I was one of those horse-crazy little girls who lived in town, just close enough to fields to dream about riding across them, but without the possibility of having a horse of my own. My parents indulged my obsession enough to buy me all kinds of plastic miniature horses, until I had a collection covering my long, low dresser. The prize in my horse collection was an antique china horse made from a single mold that my grandmother had found in a thrift store in Seattle. It was chocolate brown, shiny and, in my eyes, represented the perfect chestnut horse. I dreamed of that horse, and probably the most upset I ever was as a teenager was when my little brothers' babysitter's daughter (whose name was Cookie) went into my room and smashed it to smitherins. When I came home from school that afternoon and found it, I cried bloody murder so loudly you might have thought a real animal had been brutalized--and perhaps that's how I felt. Soon after, my dad put a lock high on the doors of all our rooms to protect them from the clutching hands of chubby little Cookies, but it was too late to save my beloved--shattered--antique horse.
In junior high, I also had the privilege of riding three out of four weekends a month. Loved it. LOVED it. The smell of the leather saddle and horse together, the feel of hot, sometimes sweaty horse beneath me, the sounds of the snorting and whinnying. The height from which I looked at the world on the saddle. If I close my eyes, it all comes rushing back at me. Somewhere inside there is still that twelve-year-old girl who loves to climb onto the back of a beautiful giant who will do her bidding with the flick of reins. I was even allowed to take riding lessons in a tiny riding rink in the tiny town of Albion, which might be considered a suburb of Pullman to those of you who don't know the difference. With a couple of friends, I rode in circles around an extremely dusty rink, learned to trot, canter, post and even do certain tricks with 'our' horses. My horse was a beautiful grey and white Appalousa that actually belonged to a friend. Its name was Homache, though that's just a guess about spelling. After class, we'd ride through that small town and across the fields, no matter what time of year, and it was the most free feeling, the sound of the horse's hooves and the wind blowing back my hair as we galloped. Truly my first love.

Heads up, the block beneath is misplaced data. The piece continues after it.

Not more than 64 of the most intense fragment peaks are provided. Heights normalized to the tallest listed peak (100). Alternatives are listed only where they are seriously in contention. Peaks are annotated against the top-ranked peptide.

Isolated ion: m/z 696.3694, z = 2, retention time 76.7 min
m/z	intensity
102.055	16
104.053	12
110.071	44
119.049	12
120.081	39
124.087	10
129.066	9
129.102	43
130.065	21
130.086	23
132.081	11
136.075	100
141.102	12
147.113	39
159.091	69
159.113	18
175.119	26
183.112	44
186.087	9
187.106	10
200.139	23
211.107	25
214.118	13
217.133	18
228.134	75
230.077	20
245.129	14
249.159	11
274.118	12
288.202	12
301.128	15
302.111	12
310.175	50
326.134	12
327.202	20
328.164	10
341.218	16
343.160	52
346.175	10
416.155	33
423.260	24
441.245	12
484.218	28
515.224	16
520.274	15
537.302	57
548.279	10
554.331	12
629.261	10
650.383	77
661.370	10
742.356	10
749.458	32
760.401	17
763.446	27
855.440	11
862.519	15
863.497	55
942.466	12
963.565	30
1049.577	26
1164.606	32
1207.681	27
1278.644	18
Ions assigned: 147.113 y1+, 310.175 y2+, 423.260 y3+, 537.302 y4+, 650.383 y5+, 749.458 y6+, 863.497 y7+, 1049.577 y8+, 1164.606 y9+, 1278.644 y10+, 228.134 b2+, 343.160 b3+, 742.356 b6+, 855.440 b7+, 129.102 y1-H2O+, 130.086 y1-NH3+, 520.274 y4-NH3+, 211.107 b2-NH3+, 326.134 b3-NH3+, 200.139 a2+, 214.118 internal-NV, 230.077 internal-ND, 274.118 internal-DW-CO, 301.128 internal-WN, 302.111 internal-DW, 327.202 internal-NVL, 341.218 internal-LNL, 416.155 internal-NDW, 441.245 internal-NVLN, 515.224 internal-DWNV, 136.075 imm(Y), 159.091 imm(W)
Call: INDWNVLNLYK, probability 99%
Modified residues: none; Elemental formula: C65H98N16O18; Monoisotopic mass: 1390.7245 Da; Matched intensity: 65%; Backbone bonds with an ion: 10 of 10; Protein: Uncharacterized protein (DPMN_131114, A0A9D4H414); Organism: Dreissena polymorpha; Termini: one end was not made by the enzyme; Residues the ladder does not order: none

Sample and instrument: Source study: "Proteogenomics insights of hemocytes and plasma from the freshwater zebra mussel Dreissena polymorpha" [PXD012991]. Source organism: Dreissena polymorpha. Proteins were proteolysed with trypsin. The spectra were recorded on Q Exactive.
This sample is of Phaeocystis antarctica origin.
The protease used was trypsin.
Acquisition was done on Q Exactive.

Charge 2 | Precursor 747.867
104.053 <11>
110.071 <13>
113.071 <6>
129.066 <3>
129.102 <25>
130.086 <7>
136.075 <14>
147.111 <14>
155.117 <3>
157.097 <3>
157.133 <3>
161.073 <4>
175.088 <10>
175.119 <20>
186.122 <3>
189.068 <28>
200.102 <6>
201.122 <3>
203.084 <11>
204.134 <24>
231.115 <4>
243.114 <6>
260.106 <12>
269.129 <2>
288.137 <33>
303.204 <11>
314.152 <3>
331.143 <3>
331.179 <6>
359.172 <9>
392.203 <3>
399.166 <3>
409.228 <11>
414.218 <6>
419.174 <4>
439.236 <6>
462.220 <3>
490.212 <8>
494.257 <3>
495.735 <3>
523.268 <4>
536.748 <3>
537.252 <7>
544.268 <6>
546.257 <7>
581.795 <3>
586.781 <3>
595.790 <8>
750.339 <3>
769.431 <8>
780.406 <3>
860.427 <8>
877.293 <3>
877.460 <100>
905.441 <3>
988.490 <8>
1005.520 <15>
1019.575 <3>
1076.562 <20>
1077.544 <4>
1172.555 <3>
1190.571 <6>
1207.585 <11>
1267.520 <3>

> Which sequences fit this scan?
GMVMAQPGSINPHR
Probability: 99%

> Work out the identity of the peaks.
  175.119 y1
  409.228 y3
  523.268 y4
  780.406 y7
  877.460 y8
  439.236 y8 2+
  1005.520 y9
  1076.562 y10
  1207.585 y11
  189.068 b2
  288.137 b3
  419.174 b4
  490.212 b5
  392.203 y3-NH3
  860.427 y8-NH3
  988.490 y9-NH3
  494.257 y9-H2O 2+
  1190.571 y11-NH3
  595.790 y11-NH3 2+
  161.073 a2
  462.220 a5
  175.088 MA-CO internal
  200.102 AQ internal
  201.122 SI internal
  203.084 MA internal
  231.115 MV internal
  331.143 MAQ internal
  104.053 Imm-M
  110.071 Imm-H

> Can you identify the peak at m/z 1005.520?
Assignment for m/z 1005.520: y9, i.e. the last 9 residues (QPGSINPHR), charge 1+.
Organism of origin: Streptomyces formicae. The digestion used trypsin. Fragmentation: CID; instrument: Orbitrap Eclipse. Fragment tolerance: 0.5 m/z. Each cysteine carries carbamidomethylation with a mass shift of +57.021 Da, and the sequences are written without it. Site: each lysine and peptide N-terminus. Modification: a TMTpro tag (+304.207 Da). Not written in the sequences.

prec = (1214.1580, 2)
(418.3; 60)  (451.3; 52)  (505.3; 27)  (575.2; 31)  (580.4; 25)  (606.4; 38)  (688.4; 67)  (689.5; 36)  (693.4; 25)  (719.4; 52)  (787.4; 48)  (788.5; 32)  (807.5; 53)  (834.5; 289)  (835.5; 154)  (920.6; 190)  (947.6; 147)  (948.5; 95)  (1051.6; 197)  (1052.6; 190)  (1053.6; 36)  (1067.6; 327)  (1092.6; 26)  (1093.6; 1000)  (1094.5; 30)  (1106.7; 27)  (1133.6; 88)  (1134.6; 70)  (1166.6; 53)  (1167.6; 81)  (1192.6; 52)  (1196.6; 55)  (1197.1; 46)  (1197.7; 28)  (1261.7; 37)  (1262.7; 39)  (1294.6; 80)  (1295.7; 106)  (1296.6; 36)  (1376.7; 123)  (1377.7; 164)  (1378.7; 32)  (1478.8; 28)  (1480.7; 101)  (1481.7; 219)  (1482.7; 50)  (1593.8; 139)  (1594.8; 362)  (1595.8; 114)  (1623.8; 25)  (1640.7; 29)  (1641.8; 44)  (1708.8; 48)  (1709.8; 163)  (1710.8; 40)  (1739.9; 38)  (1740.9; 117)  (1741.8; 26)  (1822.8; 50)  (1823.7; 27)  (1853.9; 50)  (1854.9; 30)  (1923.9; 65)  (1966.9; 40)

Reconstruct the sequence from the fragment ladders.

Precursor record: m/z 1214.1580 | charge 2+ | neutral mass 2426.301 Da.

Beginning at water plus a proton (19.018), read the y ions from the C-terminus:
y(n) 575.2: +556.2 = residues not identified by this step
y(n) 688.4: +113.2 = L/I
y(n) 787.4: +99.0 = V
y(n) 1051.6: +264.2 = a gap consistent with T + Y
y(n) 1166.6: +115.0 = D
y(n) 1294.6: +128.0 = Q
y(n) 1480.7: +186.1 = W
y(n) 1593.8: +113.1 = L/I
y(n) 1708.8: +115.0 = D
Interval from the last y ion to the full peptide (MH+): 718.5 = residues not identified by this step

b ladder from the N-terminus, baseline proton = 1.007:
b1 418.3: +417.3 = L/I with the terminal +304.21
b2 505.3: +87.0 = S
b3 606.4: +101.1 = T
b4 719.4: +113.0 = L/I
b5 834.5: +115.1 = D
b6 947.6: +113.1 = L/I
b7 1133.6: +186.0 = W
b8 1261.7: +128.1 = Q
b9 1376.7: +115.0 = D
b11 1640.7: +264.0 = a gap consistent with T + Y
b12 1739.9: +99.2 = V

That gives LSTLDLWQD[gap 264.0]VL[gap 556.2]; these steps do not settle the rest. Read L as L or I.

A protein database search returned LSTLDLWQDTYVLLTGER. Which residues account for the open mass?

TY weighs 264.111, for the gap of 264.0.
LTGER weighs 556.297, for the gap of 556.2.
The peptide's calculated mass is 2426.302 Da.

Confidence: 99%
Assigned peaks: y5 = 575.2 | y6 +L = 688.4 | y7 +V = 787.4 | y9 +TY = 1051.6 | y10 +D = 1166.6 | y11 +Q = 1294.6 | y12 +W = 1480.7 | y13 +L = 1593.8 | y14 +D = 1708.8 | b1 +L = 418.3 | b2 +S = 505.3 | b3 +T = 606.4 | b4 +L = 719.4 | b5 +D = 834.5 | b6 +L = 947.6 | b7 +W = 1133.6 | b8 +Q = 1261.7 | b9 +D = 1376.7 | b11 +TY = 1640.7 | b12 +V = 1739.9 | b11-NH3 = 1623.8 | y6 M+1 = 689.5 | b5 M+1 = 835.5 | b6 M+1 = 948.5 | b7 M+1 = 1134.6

It's been years since I've been able to ride. And sometimes it breaks my heart that this is so. The nerve pain I live with daily would not allow for a hard saddle and my left leg straight down in a stirrup. But the love is still there. These days I ride vicariously through my daughters when they ride with my nieces who have had the privilege--the extreme luxury!--of riding all of their lives. I love knowing these women are horsewomen, even my city-dwelling daughters.
For me, my horse fix comes only this way:
|Petting Turk, the draft horse who pulled buggy at my niece's wedding.|
Isn't he gorgeous? How about a close-up? Even now that I'm earthbound, I hold horses firmly in my heart.
| Mick and me. Kind of like beauty and the beast...|